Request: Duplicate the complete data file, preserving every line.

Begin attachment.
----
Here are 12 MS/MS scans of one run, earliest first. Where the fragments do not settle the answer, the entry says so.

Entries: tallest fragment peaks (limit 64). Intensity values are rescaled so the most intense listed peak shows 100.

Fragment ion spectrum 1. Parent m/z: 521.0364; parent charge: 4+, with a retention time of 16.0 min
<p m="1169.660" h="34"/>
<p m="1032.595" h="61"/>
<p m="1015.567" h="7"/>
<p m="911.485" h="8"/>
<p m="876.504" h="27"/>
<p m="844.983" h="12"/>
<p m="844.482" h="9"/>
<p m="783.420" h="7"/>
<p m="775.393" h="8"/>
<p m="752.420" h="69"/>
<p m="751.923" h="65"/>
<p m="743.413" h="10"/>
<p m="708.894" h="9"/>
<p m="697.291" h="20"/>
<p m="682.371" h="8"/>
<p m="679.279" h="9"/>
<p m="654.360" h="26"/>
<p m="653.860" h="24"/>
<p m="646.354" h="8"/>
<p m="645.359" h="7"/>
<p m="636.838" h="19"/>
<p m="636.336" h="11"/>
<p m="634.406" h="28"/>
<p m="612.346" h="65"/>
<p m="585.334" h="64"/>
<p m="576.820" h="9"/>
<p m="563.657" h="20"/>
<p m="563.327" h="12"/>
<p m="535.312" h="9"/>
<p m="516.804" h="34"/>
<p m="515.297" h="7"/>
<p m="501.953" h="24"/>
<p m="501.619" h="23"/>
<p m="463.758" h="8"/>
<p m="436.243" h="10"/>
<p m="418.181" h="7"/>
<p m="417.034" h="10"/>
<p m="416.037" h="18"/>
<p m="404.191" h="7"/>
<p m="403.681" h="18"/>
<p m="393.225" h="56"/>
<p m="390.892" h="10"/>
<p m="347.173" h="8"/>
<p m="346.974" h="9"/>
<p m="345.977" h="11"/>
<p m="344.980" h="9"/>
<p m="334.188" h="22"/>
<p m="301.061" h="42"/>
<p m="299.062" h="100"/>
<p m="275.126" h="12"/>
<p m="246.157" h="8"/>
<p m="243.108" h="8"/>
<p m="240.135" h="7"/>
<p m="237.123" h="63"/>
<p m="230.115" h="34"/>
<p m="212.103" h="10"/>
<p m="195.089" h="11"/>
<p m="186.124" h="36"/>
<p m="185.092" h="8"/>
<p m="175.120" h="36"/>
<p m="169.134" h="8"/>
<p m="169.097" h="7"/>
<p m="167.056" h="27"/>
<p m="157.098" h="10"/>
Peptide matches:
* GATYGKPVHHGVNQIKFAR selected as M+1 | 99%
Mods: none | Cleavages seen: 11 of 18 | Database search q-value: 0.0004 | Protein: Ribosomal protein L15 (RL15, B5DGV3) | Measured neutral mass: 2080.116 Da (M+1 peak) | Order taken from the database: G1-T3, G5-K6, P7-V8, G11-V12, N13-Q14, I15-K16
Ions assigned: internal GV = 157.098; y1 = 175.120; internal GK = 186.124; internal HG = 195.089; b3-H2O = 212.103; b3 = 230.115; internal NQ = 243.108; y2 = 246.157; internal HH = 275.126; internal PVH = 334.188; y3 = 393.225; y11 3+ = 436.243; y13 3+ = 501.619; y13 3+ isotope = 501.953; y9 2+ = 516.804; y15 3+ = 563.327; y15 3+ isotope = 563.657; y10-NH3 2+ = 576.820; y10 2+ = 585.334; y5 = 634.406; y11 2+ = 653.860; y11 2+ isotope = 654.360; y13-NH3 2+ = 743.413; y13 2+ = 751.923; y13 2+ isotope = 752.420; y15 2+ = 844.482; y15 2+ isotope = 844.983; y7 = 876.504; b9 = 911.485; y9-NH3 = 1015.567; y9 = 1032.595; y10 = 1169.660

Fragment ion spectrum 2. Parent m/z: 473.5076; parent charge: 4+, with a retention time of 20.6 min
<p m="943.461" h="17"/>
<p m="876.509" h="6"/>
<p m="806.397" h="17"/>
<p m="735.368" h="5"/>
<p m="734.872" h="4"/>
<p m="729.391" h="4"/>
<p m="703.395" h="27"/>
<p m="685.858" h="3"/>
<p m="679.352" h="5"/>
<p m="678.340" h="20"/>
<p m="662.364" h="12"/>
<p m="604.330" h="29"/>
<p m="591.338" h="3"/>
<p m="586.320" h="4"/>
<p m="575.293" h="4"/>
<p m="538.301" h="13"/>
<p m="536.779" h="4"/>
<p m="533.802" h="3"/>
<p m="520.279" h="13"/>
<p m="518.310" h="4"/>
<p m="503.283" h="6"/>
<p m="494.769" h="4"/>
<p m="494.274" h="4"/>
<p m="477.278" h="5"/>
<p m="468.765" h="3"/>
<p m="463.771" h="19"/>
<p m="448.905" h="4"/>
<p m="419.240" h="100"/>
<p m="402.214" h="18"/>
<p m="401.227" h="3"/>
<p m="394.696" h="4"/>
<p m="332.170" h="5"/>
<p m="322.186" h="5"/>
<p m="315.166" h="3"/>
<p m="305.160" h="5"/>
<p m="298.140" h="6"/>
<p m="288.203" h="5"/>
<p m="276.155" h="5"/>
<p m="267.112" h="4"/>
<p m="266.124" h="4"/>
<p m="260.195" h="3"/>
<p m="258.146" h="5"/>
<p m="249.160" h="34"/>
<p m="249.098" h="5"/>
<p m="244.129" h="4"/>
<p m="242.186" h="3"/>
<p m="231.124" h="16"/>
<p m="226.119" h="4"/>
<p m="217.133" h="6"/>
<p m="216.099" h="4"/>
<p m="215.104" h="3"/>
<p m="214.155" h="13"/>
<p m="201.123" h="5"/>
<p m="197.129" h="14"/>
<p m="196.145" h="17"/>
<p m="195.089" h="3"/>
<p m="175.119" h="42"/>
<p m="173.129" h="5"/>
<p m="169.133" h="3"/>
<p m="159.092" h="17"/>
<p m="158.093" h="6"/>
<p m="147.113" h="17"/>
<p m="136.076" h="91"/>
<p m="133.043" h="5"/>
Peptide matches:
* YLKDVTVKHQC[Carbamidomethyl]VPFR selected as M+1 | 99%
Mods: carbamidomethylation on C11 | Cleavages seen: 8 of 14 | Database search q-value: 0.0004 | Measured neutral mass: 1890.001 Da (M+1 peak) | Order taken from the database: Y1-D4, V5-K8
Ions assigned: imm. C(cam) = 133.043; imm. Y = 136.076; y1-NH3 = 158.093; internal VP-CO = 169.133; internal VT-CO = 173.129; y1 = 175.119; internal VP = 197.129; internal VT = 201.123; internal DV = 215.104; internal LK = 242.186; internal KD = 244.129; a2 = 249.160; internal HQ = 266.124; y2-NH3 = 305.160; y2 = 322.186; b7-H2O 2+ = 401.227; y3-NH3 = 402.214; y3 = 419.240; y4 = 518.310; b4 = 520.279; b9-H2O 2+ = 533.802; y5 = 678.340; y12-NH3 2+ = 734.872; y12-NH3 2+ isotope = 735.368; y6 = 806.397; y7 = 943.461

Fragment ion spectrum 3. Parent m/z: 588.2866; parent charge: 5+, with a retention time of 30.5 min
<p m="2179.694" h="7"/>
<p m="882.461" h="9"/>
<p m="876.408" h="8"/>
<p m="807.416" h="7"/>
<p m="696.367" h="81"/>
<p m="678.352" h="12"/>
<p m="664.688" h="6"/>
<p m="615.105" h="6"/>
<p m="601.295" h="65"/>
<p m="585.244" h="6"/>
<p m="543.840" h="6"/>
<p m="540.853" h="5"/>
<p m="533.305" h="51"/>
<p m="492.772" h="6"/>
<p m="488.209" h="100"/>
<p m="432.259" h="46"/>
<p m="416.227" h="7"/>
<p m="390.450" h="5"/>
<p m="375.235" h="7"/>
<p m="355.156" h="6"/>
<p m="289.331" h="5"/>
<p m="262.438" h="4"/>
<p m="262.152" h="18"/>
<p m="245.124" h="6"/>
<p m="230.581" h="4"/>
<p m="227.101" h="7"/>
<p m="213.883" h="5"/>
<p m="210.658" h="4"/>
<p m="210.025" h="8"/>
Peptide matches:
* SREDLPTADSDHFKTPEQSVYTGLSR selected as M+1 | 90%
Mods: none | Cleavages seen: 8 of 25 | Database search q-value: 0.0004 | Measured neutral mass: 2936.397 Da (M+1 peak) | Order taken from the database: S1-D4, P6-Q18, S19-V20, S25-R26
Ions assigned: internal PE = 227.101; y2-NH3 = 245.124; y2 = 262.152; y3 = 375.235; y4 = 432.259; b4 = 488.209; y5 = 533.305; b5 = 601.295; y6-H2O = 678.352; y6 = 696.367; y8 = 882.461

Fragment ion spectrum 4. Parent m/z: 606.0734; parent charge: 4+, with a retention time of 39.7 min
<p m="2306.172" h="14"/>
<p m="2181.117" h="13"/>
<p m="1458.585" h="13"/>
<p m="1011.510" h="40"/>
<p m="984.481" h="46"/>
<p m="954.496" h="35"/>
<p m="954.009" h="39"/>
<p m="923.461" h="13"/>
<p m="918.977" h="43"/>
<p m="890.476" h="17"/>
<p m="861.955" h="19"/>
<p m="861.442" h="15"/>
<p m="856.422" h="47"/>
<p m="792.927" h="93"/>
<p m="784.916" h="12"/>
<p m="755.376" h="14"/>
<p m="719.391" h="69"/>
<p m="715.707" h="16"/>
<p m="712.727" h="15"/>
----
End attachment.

Here are 12 MS/MS scans of one run, earliest first. Where the fragments do not settle the answer, the entry says so.

Entries: tallest fragment peaks (limit 64). Intensity values are rescaled so the most intense listed peak shows 100.

Fragment ion spectrum 1. Parent m/z: 521.0364; parent charge: 4+, with a retention time of 16.0 min
<p m="1169.660" h="34"/>
<p m="1032.595" h="61"/>
<p m="1015.567" h="7"/>
<p m="911.485" h="8"/>
<p m="876.504" h="27"/>
<p m="844.983" h="12"/>
<p m="844.482" h="9"/>
<p m="783.420" h="7"/>
<p m="775.393" h="8"/>
<p m="752.420" h="69"/>
<p m="751.923" h="65"/>
<p m="743.413" h="10"/>
<p m="708.894" h="9"/>
<p m="697.291" h="20"/>
<p m="682.371" h="8"/>
<p m="679.279" h="9"/>
<p m="654.360" h="26"/>
<p m="653.860" h="24"/>
<p m="646.354" h="8"/>
<p m="645.359" h="7"/>
<p m="636.838" h="19"/>
<p m="636.336" h="11"/>
<p m="634.406" h="28"/>
<p m="612.346" h="65"/>
<p m="585.334" h="64"/>
<p m="576.820" h="9"/>
<p m="563.657" h="20"/>
<p m="563.327" h="12"/>
<p m="535.312" h="9"/>
<p m="516.804" h="34"/>
<p m="515.297" h="7"/>
<p m="501.953" h="24"/>
<p m="501.619" h="23"/>
<p m="463.758" h="8"/>
<p m="436.243" h="10"/>
<p m="418.181" h="7"/>
<p m="417.034" h="10"/>
<p m="416.037" h="18"/>
<p m="404.191" h="7"/>
<p m="403.681" h="18"/>
<p m="393.225" h="56"/>
<p m="390.892" h="10"/>
<p m="347.173" h="8"/>
<p m="346.974" h="9"/>
<p m="345.977" h="11"/>
<p m="344.980" h="9"/>
<p m="334.188" h="22"/>
<p m="301.061" h="42"/>
<p m="299.062" h="100"/>
<p m="275.126" h="12"/>
<p m="246.157" h="8"/>
<p m="243.108" h="8"/>
<p m="240.135" h="7"/>
<p m="237.123" h="63"/>
<p m="230.115" h="34"/>
<p m="212.103" h="10"/>
<p m="195.089" h="11"/>
<p m="186.124" h="36"/>
<p m="185.092" h="8"/>
<p m="175.120" h="36"/>
<p m="169.134" h="8"/>
<p m="169.097" h="7"/>
<p m="167.056" h="27"/>
<p m="157.098" h="10"/>
Peptide matches:
* GATYGKPVHHGVNQIKFAR selected as M+1 | 99%
Mods: none | Cleavages seen: 11 of 18 | Database search q-value: 0.0004 | Protein: Ribosomal protein L15 (RL15, B5DGV3) | Measured neutral mass: 2080.116 Da (M+1 peak) | Order taken from the database: G1-T3, G5-K6, P7-V8, G11-V12, N13-Q14, I15-K16
Ions assigned: internal GV = 157.098; y1 = 175.120; internal GK = 186.124; internal HG = 195.089; b3-H2O = 212.103; b3 = 230.115; internal NQ = 243.108; y2 = 246.157; internal HH = 275.126; internal PVH = 334.188; y3 = 393.225; y11 3+ = 436.243; y13 3+ = 501.619; y13 3+ isotope = 501.953; y9 2+ = 516.804; y15 3+ = 563.327; y15 3+ isotope = 563.657; y10-NH3 2+ = 576.820; y10 2+ = 585.334; y5 = 634.406; y11 2+ = 653.860; y11 2+ isotope = 654.360; y13-NH3 2+ = 743.413; y13 2+ = 751.923; y13 2+ isotope = 752.420; y15 2+ = 844.482; y15 2+ isotope = 844.983; y7 = 876.504; b9 = 911.485; y9-NH3 = 1015.567; y9 = 1032.595; y10 = 1169.660

Fragment ion spectrum 2. Parent m/z: 473.5076; parent charge: 4+, with a retention time of 20.6 min
<p m="943.461" h="17"/>
<p m="876.509" h="6"/>
<p m="806.397" h="17"/>
<p m="735.368" h="5"/>
<p m="734.872" h="4"/>
<p m="729.391" h="4"/>
<p m="703.395" h="27"/>
<p m="685.858" h="3"/>
<p m="679.352" h="5"/>
<p m="678.340" h="20"/>
<p m="662.364" h="12"/>
<p m="604.330" h="29"/>
<p m="591.338" h="3"/>
<p m="586.320" h="4"/>
<p m="575.293" h="4"/>
<p m="538.301" h="13"/>
<p m="536.779" h="4"/>
<p m="533.802" h="3"/>
<p m="520.279" h="13"/>
<p m="518.310" h="4"/>
<p m="503.283" h="6"/>
<p m="494.769" h="4"/>
<p m="494.274" h="4"/>
<p m="477.278" h="5"/>
<p m="468.765" h="3"/>
<p m="463.771" h="19"/>
<p m="448.905" h="4"/>
<p m="419.240" h="100"/>
<p m="402.214" h="18"/>
<p m="401.227" h="3"/>
<p m="394.696" h="4"/>
<p m="332.170" h="5"/>
<p m="322.186" h="5"/>
<p m="315.166" h="3"/>
<p m="305.160" h="5"/>
<p m="298.140" h="6"/>
<p m="288.203" h="5"/>
<p m="276.155" h="5"/>
<p m="267.112" h="4"/>
<p m="266.124" h="4"/>
<p m="260.195" h="3"/>
<p m="258.146" h="5"/>
<p m="249.160" h="34"/>
<p m="249.098" h="5"/>
<p m="244.129" h="4"/>
<p m="242.186" h="3"/>
<p m="231.124" h="16"/>
<p m="226.119" h="4"/>
<p m="217.133" h="6"/>
<p m="216.099" h="4"/>
<p m="215.104" h="3"/>
<p m="214.155" h="13"/>
<p m="201.123" h="5"/>
<p m="197.129" h="14"/>
<p m="196.145" h="17"/>
<p m="195.089" h="3"/>
<p m="175.119" h="42"/>
<p m="173.129" h="5"/>
<p m="169.133" h="3"/>
<p m="159.092" h="17"/>
<p m="158.093" h="6"/>
<p m="147.113" h="17"/>
<p m="136.076" h="91"/>
<p m="133.043" h="5"/>
Peptide matches:
* YLKDVTVKHQC[Carbamidomethyl]VPFR selected as M+1 | 99%
Mods: carbamidomethylation on C11 | Cleavages seen: 8 of 14 | Database search q-value: 0.0004 | Measured neutral mass: 1890.001 Da (M+1 peak) | Order taken from the database: Y1-D4, V5-K8
Ions assigned: imm. C(cam) = 133.043; imm. Y = 136.076; y1-NH3 = 158.093; internal VP-CO = 169.133; internal VT-CO = 173.129; y1 = 175.119; internal VP = 197.129; internal VT = 201.123; internal DV = 215.104; internal LK = 242.186; internal KD = 244.129; a2 = 249.160; internal HQ = 266.124; y2-NH3 = 305.160; y2 = 322.186; b7-H2O 2+ = 401.227; y3-NH3 = 402.214; y3 = 419.240; y4 = 518.310; b4 = 520.279; b9-H2O 2+ = 533.802; y5 = 678.340; y12-NH3 2+ = 734.872; y12-NH3 2+ isotope = 735.368; y6 = 806.397; y7 = 943.461

Fragment ion spectrum 3. Parent m/z: 588.2866; parent charge: 5+, with a retention time of 30.5 min
<p m="2179.694" h="7"/>
<p m="882.461" h="9"/>
<p m="876.408" h="8"/>
<p m="807.416" h="7"/>
<p m="696.367" h="81"/>
<p m="678.352" h="12"/>
<p m="664.688" h="6"/>
<p m="615.105" h="6"/>
<p m="601.295" h="65"/>
<p m="585.244" h="6"/>
<p m="543.840" h="6"/>
<p m="540.853" h="5"/>
<p m="533.305" h="51"/>
<p m="492.772" h="6"/>
<p m="488.209" h="100"/>
<p m="432.259" h="46"/>
<p m="416.227" h="7"/>
<p m="390.450" h="5"/>
<p m="375.235" h="7"/>
<p m="355.156" h="6"/>
<p m="289.331" h="5"/>
<p m="262.438" h="4"/>
<p m="262.152" h="18"/>
<p m="245.124" h="6"/>
<p m="230.581" h="4"/>
<p m="227.101" h="7"/>
<p m="213.883" h="5"/>
<p m="210.658" h="4"/>
<p m="210.025" h="8"/>
Peptide matches:
* SREDLPTADSDHFKTPEQSVYTGLSR selected as M+1 | 90%
Mods: none | Cleavages seen: 8 of 25 | Database search q-value: 0.0004 | Measured neutral mass: 2936.397 Da (M+1 peak) | Order taken from the database: S1-D4, P6-Q18, S19-V20, S25-R26
Ions assigned: internal PE = 227.101; y2-NH3 = 245.124; y2 = 262.152; y3 = 375.235; y4 = 432.259; b4 = 488.209; y5 = 533.305; b5 = 601.295; y6-H2O = 678.352; y6 = 696.367; y8 = 882.461

Fragment ion spectrum 4. Parent m/z: 606.0734; parent charge: 4+, with a retention time of 39.7 min
<p m="2306.172" h="14"/>
<p m="2181.117" h="13"/>
<p m="1458.585" h="13"/>
<p m="1011.510" h="40"/>
<p m="984.481" h="46"/>
<p m="954.496" h="35"/>
<p m="954.009" h="39"/>
<p m="923.461" h="13"/>
<p m="918.977" h="43"/>
<p m="890.476" h="17"/>
<p m="861.955" h="19"/>
<p m="861.442" h="15"/>
<p m="856.422" h="47"/>
<p m="792.927" h="93"/>
<p m="784.916" h="12"/>
<p m="755.376" h="14"/>
<p m="719.391" h="69"/>
<p m="715.707" h="16"/>
<p m="712.727" h="15"/>